Poets love patterns and surprise

sky

Poets love patterns and surprise
and every morning I get both
a rigid routine and a shock
I wake at 6 and think some thoughts
excitement rising all the while
(I woke up! I get to live another day!)
then pee and poo and clean my teeth
and meditate and sort the cat
I celebrate rules and rituals
and habits and patterns and clocks
On to the deck  in pyjamas and bare feet
to a sky bursting with mystery
like a child with a secret
that won’t be a secret for long
then I do tai chi in the same old place
a world that is new every day
is it frosty is it misty is it rainy is it fine
does the air cling and kiss today
or push my hands and slip away
does it whip me from the south
is it black, is it white, is it thick, is it thin
does it spin, does it spit icy teeth
does the air breathe Antarctica Geneva or Fiji
Surprise! Surprise! It’s a brand new day.
Right, so I do tai chi, now there’s a word
do
today will I do it fast or slow, high or low
will I dance it or chop it or ooze it today?
and then
when I’m done
I stop
I open my arms I swallow the sky
and I enunciate
in purest selfishness
Good morning world! I am still with you!
or once in a while
Good morning world.
What can I do for you today?

poem and photo by Rachel McAlpine cc by 2.0

 


This poem is part of an out-of-control all-encompassing book of read-aloud poems about my boot camp for the bonus years and the terrible task of being old.
 Don’t expect anything fancy: I do like fancy poems but with this monster I’m in a hurry, I’m 78, and this is the bit I wrote this morning. 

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The hardest part

Homeless person's shanty, Philadelphia. Photo Kevin Burkett cc by-sa 2.0
Homeless person’s shanty, Philadelphia. Photo Kevin Burkett cc by-sa 2.0

with Bruce

my parents were pretty much
well really they were addicts
that put a massive fact on me

welcome to my life
fall into a dark pit
I didn’t know what homeless was

the hardest part of homelessness
the hardest part was
hardest part

you get bored
and then you start adopting
to try to be a father

no one’s there to pick you up
I gave my heart to Jesus Christ
I ended up in this place

I feel like I’m still homeless
because of the past
just be kind, really


Voices Without Homes are mined by Rachel McAlpine from the pages of Te Ha Tangata: the breath of the people, a human library on homelessness. Editor Elspeth Tilley, published 2018 in Aotearoa New Zealand by Te Puaroha Compassion Soup Kitchen and Massey University School of English & Media Studies. https://www.facebook.com/tehatangata/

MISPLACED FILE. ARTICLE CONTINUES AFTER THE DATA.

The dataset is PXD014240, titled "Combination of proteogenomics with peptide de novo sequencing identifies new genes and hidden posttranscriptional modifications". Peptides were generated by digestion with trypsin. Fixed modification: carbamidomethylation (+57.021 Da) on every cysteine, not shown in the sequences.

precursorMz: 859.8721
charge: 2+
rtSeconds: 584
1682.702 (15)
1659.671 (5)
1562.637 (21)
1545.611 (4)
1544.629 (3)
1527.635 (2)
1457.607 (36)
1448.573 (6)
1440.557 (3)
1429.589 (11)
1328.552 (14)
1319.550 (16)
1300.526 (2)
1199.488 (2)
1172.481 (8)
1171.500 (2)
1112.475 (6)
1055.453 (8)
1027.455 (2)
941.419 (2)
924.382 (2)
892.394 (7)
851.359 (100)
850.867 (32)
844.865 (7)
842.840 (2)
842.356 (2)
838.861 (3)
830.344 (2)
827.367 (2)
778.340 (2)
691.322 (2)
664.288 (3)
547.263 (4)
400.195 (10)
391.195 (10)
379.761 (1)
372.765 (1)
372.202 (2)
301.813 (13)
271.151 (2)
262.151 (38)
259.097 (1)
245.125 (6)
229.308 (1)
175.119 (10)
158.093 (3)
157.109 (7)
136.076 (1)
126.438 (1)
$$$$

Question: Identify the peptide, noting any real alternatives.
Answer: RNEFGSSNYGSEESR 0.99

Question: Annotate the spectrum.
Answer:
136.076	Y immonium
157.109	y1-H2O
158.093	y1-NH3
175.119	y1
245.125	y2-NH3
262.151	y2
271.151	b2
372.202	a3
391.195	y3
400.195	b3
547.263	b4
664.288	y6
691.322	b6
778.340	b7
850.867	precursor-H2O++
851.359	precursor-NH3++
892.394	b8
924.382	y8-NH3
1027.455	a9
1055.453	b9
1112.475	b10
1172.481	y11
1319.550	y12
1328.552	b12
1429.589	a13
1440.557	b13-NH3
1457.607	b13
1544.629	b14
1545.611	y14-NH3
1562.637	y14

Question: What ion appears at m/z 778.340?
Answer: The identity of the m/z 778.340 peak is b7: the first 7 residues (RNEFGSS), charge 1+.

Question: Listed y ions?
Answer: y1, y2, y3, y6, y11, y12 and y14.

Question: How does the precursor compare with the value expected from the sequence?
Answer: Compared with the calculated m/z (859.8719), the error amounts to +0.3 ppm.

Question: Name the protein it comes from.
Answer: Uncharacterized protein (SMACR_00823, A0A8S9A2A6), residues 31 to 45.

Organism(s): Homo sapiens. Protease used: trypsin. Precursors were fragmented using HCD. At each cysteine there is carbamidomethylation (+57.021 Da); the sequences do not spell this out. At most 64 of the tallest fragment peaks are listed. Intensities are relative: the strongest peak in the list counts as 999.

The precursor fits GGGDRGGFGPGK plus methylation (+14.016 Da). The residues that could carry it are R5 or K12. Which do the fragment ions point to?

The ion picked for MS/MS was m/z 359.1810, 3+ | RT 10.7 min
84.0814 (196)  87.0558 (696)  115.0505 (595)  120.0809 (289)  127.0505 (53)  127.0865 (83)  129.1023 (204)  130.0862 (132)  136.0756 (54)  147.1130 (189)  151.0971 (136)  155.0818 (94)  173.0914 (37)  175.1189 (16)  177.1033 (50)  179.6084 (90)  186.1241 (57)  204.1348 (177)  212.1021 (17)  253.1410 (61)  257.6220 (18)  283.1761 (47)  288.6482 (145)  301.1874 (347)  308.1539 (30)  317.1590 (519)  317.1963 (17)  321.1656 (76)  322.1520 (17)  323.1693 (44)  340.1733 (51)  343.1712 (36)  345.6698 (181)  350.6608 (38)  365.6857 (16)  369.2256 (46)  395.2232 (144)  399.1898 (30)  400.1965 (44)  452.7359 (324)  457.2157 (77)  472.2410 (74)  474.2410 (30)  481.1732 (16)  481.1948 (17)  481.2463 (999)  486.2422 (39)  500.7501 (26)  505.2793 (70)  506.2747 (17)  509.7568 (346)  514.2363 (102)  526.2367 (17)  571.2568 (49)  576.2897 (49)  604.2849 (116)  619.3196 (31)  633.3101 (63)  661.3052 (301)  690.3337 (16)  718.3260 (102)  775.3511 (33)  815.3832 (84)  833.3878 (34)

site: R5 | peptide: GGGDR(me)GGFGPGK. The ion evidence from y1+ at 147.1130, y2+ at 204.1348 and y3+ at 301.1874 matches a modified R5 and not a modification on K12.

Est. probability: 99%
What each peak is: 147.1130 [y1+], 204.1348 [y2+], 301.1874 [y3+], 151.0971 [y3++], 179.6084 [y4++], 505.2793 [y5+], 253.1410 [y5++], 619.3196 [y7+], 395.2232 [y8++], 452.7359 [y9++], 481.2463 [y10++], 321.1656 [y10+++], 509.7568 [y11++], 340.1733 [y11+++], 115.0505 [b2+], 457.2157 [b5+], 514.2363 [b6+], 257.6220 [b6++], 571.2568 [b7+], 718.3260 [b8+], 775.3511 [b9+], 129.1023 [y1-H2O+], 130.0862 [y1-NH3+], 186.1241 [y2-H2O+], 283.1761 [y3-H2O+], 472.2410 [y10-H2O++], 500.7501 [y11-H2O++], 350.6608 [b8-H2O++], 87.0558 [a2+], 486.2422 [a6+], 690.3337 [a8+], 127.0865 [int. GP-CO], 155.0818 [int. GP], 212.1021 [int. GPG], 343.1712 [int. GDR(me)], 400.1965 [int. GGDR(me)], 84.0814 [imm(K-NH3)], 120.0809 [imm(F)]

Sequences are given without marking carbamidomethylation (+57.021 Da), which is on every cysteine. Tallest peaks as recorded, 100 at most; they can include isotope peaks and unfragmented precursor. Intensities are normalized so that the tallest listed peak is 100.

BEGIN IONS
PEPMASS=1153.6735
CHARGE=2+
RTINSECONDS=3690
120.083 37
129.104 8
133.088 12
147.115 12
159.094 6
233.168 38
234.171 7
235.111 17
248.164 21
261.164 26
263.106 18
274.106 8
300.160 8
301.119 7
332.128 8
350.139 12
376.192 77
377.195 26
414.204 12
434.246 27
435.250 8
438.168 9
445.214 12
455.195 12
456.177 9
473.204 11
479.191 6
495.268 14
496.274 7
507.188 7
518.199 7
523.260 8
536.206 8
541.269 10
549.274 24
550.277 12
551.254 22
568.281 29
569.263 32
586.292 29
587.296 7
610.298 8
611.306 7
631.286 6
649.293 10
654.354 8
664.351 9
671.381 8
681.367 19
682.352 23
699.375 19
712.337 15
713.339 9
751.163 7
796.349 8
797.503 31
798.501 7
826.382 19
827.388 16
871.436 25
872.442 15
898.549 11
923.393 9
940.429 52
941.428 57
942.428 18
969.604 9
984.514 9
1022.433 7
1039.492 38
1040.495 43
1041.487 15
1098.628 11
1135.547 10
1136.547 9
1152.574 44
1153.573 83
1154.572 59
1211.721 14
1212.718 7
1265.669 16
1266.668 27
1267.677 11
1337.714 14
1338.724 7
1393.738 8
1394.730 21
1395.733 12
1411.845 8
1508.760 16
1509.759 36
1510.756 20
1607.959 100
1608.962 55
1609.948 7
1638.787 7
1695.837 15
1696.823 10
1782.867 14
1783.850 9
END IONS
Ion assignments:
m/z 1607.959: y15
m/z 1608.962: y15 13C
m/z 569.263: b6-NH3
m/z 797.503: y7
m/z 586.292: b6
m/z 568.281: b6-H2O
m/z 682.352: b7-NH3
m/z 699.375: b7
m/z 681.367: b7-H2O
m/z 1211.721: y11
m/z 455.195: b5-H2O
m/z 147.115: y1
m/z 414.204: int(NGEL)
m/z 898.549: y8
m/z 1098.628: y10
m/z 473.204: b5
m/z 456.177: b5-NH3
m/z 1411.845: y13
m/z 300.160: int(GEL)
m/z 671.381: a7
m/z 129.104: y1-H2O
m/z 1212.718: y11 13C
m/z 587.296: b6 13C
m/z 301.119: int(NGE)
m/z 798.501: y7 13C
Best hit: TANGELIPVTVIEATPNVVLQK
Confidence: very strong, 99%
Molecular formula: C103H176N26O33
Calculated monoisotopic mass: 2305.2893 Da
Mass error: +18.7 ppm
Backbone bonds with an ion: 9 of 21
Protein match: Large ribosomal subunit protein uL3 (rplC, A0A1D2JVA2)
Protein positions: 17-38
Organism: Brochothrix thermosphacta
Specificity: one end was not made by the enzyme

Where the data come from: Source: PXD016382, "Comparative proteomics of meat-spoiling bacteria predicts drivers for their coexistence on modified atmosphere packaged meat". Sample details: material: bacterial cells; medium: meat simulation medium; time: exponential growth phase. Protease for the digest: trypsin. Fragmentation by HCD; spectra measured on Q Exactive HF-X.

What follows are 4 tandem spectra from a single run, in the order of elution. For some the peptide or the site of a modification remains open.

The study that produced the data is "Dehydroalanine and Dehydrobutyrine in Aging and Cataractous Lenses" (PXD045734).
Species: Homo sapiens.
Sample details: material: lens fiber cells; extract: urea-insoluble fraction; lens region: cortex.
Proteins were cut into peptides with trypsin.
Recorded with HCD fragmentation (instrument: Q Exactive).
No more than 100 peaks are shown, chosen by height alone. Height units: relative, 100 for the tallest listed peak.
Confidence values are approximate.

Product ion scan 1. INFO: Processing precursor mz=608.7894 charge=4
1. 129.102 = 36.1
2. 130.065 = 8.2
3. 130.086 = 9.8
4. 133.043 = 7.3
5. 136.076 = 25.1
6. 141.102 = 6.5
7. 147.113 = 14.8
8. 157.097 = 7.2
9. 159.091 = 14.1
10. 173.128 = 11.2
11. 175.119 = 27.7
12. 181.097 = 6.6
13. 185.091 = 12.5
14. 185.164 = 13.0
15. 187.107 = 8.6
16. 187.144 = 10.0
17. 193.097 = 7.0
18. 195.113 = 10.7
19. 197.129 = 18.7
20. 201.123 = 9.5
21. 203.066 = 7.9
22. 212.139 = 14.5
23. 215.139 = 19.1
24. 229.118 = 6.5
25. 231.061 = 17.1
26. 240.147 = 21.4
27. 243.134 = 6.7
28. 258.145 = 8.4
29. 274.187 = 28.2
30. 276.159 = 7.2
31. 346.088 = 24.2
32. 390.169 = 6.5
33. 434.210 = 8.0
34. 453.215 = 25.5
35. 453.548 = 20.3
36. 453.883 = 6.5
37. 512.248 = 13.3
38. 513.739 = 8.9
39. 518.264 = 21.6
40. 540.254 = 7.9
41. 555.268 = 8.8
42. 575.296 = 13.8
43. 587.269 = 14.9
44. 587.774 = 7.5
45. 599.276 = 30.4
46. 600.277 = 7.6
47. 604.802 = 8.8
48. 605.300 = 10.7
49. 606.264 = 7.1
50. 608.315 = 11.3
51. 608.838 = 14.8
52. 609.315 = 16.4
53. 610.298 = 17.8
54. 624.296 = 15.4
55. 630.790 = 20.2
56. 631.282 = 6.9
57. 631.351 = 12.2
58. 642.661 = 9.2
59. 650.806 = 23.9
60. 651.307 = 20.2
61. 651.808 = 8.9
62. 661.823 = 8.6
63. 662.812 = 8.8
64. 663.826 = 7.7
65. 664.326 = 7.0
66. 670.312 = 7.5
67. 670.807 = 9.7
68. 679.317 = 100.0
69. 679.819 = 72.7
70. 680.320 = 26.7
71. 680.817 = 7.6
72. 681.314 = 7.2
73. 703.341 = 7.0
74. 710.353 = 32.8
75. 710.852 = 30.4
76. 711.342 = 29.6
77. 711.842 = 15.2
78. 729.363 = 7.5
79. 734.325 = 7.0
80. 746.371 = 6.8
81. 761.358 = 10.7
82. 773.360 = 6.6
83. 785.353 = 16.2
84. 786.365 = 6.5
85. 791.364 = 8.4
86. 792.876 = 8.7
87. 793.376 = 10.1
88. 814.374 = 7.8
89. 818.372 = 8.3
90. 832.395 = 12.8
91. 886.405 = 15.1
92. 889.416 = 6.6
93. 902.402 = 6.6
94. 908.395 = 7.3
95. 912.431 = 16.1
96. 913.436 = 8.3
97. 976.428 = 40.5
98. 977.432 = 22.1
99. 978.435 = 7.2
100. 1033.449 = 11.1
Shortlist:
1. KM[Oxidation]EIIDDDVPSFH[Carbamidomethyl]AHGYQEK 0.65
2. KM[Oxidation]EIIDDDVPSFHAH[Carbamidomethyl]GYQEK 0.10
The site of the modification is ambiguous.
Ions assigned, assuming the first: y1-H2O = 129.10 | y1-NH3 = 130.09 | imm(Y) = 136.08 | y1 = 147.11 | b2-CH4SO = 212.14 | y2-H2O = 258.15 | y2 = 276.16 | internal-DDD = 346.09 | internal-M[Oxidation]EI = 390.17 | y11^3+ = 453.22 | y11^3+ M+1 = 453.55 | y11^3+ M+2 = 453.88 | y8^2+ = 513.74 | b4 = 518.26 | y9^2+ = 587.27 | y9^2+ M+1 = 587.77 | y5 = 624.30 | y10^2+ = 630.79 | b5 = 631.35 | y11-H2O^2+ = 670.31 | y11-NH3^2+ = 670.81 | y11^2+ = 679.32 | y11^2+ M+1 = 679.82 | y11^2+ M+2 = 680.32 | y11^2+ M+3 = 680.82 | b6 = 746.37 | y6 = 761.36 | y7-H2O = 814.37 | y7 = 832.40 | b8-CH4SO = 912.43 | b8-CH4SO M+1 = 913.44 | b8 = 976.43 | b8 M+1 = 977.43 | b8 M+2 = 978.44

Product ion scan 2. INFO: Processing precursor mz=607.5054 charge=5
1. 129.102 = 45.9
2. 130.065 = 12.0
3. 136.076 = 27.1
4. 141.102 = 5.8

photo Kevin Burkett cc by-sa 2.0

Te Ha Tangata. A human library on homelessness
Te Ha Tangata. A human library on homelessness

Free and broken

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with Shannon

I was a slave to my family
when I ran away
I felt free like a bird
I wanted to soar

at five years old
I chose that life
that’s when I found
my homelessness

I had love for these people
I met on the street
all I knew was how to survive
and help the others

I learned a lot of things
things I don’t want to talk about
things I’m not proud of
but that’s how it was

the street was home back then
but it broke a lot in me
I am broken
by my homelessness

my emotions and my life
are not the fault of others
but the homelessness inside me
is very, very deep

whoever hears these things
open your heart to see
what is needed
and what can be changed


Poem mined by Rachel McAlpine from the pages of Te Ha Tangata: the breath of the people, a human library on homelessness. Editor Elspeth Tilley, published 2018 in Aotearoa New Zealand by Te Puaroha Compassion Soup Kitchen and Massey University School of English & Media Studies.
https://www.facebook.com/tehatangata/

photo by nate on Flickr cc by-nc-nd 2.0

Te Ha Tangata. A human library on homelessness
Te Ha Tangata. A human library on homelessness

Set in concrete

Homeless people's belongings, Croatia. Photo Kornelijle Sajler
Homeless people’s belongings, Croatia

with Verne

just because I’m scruffy
and smell sometimes
doesn’t mean my DNA
is not human

I ran away from boarding school
mattress on the floor
cockroaches and mice
a huge gambling problem

lots of drugs
lots of alcohol
I am apprehensive
about smiling

people yell at me
assumptions set in concrete
there’s very little future
unless magic happens


The poems in Voices with no home were mined by Rachel McAlpine from the pages of Te Ha Tangata: the breath of the people, a human library on homelessness. Editor Elspeth Tilley, published 2018 in Aotearoa New Zealand by Te Puaroha Compassion Soup Kitchen and Massey University School of English & Media Studies.
https://www.facebook.com/tehatangata/
Photograph Kornelijle Sajler cc by-sa 2.0

Te Ha Tangata. A human library on homelessness
Te Ha Tangata. A human library on homelessness

 

Part of the universe now

Homeless person sleeping in a doorway. Photo by Dan Dickinson
Homeless person sleeping in a doorway, Talahassee. Photo by Dan Dickinson, Flickr

with Robert

Nobody was at home
I was very, very hungry
I became very quiet
I was an angry, quiet kid

The pound is a concrete cell
I used to think, I’m here forever
I was frightened, really frightened
I became a little puppet

I’ve been sober eighteen years
I’ve been clean twelve years
From that, I get a life
I’m part of the universe now


Voices with no home: poems mined by Rachel McAlpine from the pages of Te Ha Tangata: the breath of the people, a human library on homelessness. Editor Elspeth Tilley, published 2018 in Aotearoa New Zealand by Te Puaroha Compassion Soup Kitchen and Massey University School of English & Media Studies.

Photograph Dan Dickinson cc by 2.0

Te Ha Tangata. A human library on homelessness
Te Ha Tangata. A human library on homelessness